Jeter, a Black and Native American woman, and Loving, a White man, fell in love and decided to get married.
Our “no-demographic change” estimate suggests that intermarriage would have only risen to 6.7% if demographics had not changed – a 1.9% increase, dramatically smaller than the 8.6% increase actually observed.
For example, in 1980, 17% of the young married population was not White.
This is because Whites make up the majority of married people – though their share is decreasing.
White people made up 83% of the married population in 1980 and 65% in 2014, meaning that the nearly 5% increase in the intermarriage rates of Whites accounts for a little over 4% of the overall increase in intermarriages.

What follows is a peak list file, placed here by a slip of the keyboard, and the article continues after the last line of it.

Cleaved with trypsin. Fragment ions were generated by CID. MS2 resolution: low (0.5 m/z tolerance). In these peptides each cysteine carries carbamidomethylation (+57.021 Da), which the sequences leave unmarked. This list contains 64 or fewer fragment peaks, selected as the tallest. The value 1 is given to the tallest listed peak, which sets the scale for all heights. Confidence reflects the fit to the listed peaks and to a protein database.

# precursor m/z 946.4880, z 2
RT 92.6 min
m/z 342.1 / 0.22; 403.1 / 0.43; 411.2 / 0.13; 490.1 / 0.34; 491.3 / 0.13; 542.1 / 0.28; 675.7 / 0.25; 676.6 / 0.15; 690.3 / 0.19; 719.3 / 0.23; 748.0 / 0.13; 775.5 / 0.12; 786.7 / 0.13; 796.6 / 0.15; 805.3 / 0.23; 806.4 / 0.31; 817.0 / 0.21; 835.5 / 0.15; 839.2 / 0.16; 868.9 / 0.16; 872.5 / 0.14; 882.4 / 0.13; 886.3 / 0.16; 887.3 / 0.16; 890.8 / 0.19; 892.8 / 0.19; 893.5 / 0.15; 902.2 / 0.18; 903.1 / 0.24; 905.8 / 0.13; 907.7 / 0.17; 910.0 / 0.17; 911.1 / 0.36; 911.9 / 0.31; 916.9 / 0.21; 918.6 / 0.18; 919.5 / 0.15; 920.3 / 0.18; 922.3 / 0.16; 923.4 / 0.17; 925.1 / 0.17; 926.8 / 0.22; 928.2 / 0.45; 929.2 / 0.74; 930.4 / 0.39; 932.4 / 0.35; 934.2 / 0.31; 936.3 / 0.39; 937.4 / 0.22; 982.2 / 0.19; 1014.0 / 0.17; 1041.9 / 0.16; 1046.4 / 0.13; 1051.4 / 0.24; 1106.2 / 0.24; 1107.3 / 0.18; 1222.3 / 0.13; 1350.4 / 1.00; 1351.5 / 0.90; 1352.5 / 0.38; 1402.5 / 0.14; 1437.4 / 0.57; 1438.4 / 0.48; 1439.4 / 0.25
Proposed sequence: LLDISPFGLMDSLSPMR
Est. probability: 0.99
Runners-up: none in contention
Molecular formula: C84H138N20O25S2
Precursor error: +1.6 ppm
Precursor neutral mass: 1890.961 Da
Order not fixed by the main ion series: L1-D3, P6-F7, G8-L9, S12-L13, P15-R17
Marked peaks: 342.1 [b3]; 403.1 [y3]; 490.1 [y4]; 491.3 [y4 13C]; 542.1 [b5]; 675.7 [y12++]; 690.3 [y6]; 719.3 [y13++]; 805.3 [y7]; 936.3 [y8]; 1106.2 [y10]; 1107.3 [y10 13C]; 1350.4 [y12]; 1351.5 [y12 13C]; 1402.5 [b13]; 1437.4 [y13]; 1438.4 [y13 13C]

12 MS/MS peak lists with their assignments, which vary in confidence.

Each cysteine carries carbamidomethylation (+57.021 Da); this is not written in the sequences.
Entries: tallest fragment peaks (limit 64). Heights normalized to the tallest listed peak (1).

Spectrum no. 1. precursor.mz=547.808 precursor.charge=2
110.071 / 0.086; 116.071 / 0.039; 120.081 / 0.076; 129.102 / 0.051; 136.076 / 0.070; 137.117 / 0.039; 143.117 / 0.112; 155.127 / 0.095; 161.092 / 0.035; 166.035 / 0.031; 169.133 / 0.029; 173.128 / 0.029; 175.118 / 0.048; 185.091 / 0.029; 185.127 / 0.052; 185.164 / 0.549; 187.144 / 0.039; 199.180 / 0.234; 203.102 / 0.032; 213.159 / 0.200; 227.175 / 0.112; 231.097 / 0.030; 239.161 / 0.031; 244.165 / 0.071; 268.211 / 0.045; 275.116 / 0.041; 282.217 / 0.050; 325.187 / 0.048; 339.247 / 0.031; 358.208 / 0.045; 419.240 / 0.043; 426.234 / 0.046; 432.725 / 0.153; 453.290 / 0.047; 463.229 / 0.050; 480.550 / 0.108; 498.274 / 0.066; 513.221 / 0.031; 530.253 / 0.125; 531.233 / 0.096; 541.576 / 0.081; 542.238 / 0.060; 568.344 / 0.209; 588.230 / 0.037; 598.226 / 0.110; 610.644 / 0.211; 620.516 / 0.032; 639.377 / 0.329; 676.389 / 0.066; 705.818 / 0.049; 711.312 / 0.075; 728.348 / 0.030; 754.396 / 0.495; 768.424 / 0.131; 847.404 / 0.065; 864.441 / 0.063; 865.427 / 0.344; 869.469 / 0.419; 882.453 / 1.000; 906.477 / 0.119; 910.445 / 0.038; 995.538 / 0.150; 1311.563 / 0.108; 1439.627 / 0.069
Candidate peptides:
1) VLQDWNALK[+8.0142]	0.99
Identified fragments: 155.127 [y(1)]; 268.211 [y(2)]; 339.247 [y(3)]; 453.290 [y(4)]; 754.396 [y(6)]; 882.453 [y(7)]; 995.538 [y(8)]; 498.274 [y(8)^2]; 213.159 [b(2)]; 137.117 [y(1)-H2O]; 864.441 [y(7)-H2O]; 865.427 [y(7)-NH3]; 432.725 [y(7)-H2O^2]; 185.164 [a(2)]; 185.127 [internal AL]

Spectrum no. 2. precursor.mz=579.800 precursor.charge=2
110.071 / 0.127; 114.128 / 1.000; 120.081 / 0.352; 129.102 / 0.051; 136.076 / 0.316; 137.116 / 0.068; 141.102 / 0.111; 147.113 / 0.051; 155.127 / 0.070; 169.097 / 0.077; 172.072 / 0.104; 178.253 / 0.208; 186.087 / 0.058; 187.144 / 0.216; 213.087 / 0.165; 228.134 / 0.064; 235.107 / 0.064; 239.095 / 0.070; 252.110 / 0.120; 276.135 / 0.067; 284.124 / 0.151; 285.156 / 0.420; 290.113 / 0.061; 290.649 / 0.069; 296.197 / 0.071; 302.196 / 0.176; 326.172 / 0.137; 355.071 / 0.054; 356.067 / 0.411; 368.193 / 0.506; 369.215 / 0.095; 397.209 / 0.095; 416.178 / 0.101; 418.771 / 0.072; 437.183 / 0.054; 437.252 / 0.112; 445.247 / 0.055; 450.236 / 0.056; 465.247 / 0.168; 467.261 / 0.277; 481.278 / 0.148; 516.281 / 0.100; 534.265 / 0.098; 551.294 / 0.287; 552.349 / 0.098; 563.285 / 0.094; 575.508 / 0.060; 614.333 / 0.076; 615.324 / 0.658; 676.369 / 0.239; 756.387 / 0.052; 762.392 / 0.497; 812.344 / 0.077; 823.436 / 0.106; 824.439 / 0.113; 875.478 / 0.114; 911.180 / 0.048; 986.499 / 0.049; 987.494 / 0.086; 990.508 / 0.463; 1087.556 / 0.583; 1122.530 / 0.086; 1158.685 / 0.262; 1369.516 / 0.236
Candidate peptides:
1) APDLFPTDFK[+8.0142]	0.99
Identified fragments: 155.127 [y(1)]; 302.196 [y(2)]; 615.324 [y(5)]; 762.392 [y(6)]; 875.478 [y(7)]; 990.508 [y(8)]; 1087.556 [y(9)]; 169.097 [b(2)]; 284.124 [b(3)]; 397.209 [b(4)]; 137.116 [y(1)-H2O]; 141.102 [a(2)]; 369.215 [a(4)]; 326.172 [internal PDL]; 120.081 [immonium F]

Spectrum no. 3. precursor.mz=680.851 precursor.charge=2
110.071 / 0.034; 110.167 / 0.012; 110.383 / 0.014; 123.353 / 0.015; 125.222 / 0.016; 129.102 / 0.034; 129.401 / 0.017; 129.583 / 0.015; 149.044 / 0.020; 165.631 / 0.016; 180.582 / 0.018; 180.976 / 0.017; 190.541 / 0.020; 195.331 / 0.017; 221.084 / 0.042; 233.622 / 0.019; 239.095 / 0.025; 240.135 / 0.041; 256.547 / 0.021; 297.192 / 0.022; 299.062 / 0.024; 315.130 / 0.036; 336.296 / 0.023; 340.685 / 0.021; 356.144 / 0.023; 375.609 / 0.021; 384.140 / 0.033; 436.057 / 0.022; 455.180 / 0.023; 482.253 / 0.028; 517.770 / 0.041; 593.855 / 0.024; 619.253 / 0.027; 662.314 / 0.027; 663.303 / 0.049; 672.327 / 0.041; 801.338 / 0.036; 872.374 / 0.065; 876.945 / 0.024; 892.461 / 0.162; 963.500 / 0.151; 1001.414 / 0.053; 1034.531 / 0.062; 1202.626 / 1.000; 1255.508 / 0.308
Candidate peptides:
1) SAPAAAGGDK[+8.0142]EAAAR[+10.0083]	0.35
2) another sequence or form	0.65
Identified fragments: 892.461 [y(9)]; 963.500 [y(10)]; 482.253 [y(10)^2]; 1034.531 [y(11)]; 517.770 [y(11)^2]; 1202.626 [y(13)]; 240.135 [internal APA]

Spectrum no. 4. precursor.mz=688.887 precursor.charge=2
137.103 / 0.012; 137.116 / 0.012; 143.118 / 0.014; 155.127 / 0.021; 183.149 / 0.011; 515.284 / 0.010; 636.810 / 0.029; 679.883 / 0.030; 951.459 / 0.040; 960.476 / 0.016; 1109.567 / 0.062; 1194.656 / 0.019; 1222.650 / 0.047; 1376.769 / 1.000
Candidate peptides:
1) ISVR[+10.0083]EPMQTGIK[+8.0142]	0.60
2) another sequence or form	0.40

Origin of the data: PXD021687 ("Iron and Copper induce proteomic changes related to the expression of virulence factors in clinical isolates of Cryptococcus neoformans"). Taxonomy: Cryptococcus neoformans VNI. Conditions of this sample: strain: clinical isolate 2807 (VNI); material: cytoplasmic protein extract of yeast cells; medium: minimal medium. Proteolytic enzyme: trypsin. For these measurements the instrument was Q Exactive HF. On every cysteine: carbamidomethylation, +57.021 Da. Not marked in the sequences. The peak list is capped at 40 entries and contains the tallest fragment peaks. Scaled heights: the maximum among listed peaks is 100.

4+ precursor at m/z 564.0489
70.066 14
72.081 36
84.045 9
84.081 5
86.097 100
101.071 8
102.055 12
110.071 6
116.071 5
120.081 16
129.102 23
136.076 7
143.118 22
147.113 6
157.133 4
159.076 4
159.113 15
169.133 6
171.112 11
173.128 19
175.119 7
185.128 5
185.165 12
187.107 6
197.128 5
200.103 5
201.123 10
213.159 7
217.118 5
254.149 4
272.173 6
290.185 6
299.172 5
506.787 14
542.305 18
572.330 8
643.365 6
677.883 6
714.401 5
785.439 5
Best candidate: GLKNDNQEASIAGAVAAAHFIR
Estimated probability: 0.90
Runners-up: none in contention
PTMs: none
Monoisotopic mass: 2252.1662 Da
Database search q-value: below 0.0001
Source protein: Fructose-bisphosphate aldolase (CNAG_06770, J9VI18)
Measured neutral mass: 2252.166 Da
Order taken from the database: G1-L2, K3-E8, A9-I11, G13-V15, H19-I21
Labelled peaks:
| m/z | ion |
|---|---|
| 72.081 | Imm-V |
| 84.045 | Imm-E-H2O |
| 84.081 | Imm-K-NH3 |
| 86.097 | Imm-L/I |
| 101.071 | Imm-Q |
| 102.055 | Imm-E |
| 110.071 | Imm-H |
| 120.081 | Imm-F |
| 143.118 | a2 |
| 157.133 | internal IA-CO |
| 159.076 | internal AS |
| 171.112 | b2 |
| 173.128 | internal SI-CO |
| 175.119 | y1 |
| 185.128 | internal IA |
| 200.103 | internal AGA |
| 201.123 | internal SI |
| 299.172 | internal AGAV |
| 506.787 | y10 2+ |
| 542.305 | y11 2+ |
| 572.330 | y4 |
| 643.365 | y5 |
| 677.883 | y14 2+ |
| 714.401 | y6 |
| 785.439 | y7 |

The percentage of intermarried Whites more than tripled from 2.7% in 1980 to 8.5% 2014.
Though this rate of growth is not as high as that of the Black population, it is a larger component of the general rise in intermarriage.
There are also fewer White people – the group that has always been least likely to intermarry.
Once these demographic changes are accounted for, a large portion of the increase in intermarriage rates vanishes.
Only about 17% of young married people were not White in 1980, compared to 35% today.
So what would America’s intermarriage rate look like if the country had not become more diverse?
Americans on whether they believed it was acceptable for Blacks and Whites to date each other.